DEAN: It's beginning to sound a little like Watergate. They start throwing people over the side. The deeper you go, the more interesting it will be. It's very clear that it may be George Tenet's responsibility, but that information also existed in the State Department and it also existed in the vice president's office, so they will not get away with simply throwing George Tenet over the side.

KARL: How big a deal is this?

DEAN: The big deal is not so much that we went to war over a deal between Iraq and Niger which didn't exist and that the administration knew ahead of time it didn't exist. The big deal is the credibility of the United States of America and the credibility of the president in telling the American people the truth and the rest of the world the truth. That's a very big deal.

KARL: What about your colleagues as presidential candidates? A number of them who supported very strongly the president's action going to war with Iraq are out there like you raising strong questions about this.

DEAN: Well, I think those that voted for the war in Iraq are on very thin ice. They did not exercise their senatorial requirement to advise and consent knowing all the facts. They jumped five months ahead of time, voted for a pre-emptive strike based now on what appears to be evidence that they did not question. I think that's a problem for them as well.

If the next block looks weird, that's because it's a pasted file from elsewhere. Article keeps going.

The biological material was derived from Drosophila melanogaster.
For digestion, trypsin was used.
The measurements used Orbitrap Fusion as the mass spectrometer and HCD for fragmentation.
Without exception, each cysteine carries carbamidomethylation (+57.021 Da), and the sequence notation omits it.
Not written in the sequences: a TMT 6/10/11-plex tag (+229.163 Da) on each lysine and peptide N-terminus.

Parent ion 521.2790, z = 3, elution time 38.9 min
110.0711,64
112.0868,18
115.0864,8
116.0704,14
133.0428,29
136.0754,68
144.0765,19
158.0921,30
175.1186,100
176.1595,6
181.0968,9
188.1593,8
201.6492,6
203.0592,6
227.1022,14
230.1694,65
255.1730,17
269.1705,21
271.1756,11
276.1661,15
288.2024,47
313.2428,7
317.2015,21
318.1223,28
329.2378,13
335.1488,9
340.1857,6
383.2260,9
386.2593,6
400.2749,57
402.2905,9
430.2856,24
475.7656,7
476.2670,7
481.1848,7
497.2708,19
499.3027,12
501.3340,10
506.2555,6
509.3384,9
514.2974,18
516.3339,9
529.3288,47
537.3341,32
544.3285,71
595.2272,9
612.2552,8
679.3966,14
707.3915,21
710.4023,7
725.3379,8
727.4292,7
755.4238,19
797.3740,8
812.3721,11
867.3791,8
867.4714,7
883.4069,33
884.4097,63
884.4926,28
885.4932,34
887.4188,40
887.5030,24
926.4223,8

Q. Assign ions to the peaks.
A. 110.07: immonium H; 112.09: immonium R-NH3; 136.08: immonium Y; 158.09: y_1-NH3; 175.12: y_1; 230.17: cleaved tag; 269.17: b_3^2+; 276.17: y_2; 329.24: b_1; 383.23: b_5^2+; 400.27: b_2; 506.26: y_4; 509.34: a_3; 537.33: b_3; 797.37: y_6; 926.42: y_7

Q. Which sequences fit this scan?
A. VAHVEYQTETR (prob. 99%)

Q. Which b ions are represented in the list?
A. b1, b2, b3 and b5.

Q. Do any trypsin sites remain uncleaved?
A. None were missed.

KARL: Do you think they were fooled?

DEAN: I can't speak to that, but you have to ask why they didn't ask the questions I was asking at the same time. I'm not even from Washington, and I could figure out that the president wasn't making the case, and the question is why didn't they figure that out.

KARL: You put out a very strong statement saying somebody should resign for this.

DEAN: I believe that.

KARL: Who?

DEAN: Well, we don't know yet. ... I hope we'll get to that conclusion soon.

KARL: Is there a larger question regarding Iraq and the continued violence? Has the president really leveled with the American people?

DEAN: We had estimates before we went into Iraq that this was going to be over within 18 months, then it got to two years, then four years. I believe that we are going to be there for a very long time. I have repeatedly called for the internationalization of the occupation force in Iraq, both with NATO and United Nations troops. They have a better record of peacekeeping than we do, they have a better record of administering foreign countries than we do that are under protectorates. We need to start pulling our reserve units out of Iraq, and we cannot do that. We cannot afford to lose the peace in Iraq under any circumstances, and yet this president seems to be handcuffed in terms of his ability to straighten the situation out over there.

KARL: The conventional wisdom has been that if the Democrats are going to beat Bush they're going to beat him on the economy and that national security is his strong suit.

DEAN: I have said that I think I am the most electable candidate because people have continually underestimated me. My national security people who I was just meeting for an hour and a half before you got here are pretty smart people. I've been talking to them for a year and a half. Don't underestimate governors from small states. We can learn in a hurry.